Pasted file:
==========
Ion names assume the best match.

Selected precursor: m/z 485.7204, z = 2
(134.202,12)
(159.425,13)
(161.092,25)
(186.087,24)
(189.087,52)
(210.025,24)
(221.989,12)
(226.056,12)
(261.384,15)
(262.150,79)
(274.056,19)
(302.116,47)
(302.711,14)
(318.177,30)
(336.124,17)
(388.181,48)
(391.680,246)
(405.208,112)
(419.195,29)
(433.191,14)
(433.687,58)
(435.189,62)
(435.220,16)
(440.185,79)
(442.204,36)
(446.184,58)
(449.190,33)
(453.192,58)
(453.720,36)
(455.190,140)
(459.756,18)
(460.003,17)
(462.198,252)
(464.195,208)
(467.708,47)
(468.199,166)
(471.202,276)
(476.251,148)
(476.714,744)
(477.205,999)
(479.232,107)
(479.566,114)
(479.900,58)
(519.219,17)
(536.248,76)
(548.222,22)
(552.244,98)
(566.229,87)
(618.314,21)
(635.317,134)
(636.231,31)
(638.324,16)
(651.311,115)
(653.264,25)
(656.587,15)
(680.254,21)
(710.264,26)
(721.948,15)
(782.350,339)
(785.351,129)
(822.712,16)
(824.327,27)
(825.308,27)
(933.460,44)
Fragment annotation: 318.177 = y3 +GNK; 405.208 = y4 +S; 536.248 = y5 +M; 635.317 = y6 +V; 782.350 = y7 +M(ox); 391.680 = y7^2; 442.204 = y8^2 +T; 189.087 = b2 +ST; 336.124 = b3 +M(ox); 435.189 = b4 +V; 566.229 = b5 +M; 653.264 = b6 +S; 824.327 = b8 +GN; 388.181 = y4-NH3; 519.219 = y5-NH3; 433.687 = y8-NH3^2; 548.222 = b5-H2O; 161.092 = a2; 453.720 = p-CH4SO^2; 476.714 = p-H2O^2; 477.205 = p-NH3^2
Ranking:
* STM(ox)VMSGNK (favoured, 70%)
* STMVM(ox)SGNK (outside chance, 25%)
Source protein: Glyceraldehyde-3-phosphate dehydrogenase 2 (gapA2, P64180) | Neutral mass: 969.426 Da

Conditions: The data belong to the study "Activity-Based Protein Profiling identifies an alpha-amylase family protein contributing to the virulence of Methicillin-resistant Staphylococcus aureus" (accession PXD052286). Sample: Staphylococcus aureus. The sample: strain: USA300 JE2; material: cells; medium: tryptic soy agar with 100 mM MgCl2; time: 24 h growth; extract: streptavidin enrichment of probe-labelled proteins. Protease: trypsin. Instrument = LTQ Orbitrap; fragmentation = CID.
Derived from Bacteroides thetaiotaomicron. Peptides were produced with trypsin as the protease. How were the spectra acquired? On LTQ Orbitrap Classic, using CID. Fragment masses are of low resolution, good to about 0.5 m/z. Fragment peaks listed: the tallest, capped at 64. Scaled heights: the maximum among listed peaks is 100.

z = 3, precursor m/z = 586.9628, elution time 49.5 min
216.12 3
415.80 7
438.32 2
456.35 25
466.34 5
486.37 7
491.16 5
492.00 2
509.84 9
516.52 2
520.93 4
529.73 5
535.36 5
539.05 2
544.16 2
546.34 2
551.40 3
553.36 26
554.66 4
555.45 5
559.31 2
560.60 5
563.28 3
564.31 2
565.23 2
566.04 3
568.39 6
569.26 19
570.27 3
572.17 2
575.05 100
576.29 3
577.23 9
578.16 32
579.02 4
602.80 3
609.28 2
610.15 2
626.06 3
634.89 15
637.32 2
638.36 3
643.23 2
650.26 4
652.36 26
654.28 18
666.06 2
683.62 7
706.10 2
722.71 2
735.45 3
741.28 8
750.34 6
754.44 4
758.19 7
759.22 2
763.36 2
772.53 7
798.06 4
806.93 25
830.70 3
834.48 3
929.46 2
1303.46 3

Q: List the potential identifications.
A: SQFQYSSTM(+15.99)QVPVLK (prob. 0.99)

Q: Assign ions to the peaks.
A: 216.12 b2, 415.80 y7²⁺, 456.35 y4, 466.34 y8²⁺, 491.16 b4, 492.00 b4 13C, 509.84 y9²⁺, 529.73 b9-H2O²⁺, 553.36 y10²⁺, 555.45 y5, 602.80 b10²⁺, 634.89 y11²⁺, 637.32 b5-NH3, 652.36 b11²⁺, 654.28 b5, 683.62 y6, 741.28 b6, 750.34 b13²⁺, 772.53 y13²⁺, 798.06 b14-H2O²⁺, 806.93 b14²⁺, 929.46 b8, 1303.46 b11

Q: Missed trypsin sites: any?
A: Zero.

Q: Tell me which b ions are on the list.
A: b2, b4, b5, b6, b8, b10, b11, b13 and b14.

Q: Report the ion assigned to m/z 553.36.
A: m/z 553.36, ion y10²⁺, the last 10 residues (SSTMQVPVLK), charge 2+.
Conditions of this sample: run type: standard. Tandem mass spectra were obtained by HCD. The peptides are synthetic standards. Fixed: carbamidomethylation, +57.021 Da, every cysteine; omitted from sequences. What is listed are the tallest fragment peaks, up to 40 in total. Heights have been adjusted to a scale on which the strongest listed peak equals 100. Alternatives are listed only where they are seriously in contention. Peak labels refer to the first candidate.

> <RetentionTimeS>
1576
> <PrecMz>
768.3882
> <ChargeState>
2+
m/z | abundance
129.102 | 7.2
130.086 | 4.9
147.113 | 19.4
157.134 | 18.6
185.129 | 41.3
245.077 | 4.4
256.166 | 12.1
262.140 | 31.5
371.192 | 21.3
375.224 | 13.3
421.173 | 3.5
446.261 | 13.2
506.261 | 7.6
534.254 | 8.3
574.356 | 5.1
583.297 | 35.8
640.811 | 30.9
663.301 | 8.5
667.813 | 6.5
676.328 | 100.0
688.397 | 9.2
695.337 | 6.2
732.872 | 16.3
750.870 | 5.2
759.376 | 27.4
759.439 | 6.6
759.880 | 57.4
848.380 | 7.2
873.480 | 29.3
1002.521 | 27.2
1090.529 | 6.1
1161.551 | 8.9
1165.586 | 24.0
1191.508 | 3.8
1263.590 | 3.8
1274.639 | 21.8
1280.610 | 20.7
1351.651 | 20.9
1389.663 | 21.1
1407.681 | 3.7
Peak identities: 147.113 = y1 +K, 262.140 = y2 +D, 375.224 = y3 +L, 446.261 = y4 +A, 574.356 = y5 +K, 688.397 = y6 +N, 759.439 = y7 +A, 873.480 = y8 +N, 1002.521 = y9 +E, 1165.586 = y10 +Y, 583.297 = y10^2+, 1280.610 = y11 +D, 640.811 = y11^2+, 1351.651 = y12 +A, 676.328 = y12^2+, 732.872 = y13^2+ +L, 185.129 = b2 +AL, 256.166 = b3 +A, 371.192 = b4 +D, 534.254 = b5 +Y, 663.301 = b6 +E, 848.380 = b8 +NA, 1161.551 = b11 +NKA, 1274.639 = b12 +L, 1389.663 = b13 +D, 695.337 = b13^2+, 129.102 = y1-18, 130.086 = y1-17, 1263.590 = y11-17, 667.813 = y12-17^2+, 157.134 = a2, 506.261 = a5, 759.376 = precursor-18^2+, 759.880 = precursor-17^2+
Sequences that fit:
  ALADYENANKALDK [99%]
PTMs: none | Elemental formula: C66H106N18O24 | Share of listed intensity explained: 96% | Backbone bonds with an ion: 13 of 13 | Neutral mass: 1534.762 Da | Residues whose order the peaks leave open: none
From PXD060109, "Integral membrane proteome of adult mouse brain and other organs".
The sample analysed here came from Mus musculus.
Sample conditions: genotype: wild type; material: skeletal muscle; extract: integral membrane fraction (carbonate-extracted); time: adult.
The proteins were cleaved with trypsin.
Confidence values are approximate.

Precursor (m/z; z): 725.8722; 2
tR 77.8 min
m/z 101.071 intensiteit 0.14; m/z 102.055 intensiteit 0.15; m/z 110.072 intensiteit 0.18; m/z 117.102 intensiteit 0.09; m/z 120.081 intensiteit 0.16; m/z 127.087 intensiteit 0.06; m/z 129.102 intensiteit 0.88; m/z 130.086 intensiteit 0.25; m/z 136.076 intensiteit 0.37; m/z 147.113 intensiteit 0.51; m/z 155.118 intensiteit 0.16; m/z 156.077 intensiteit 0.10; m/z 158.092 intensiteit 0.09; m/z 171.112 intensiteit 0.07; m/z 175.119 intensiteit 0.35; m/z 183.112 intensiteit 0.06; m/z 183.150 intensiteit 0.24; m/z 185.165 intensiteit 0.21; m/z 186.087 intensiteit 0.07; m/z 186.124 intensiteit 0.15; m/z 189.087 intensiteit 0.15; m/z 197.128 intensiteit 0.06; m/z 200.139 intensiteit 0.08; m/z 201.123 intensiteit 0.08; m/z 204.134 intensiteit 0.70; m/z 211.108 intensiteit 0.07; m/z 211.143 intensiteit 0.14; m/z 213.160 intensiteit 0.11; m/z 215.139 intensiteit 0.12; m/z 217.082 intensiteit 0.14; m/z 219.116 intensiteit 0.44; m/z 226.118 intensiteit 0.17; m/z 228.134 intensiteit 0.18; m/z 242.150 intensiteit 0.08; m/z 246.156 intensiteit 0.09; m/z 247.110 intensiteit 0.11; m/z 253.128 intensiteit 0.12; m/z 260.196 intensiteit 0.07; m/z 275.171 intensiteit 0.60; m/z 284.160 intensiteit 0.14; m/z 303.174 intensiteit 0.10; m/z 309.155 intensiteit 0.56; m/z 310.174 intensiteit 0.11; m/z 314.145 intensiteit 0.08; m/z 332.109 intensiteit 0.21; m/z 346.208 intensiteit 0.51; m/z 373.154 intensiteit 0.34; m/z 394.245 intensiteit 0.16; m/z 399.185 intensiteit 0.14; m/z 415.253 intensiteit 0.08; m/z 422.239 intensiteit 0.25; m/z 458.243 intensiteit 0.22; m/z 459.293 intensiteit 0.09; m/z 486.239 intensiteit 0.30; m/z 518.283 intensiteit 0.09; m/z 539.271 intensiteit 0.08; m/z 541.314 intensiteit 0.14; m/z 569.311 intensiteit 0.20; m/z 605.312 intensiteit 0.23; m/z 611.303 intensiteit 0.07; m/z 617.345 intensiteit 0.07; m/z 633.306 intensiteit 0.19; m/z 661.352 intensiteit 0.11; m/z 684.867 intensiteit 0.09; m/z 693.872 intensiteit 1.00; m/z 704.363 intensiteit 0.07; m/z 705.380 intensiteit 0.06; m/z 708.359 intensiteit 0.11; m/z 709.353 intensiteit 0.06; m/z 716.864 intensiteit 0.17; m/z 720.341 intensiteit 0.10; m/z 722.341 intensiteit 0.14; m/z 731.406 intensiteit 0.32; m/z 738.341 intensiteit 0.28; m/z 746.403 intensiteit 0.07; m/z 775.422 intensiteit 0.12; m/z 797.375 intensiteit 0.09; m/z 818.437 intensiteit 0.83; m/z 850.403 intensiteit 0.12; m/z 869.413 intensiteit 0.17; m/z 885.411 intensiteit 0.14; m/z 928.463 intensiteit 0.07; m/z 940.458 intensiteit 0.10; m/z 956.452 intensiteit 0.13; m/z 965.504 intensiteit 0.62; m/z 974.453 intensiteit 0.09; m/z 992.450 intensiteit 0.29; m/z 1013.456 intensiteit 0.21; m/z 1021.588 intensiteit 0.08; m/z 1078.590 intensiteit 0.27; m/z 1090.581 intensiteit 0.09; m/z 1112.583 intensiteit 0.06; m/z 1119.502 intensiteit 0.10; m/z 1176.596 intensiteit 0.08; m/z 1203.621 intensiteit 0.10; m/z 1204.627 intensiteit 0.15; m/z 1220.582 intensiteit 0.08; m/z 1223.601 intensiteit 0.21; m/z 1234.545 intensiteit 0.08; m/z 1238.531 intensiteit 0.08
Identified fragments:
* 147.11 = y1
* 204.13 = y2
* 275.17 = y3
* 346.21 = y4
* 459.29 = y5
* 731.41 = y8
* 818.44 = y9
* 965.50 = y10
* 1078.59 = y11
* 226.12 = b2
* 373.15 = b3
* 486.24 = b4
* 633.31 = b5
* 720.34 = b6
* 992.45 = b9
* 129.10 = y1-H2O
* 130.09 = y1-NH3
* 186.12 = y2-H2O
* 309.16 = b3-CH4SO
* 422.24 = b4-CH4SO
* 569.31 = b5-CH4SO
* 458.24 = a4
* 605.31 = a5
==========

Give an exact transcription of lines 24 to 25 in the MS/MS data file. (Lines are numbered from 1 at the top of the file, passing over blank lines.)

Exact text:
(435.189,62)
(435.220,16)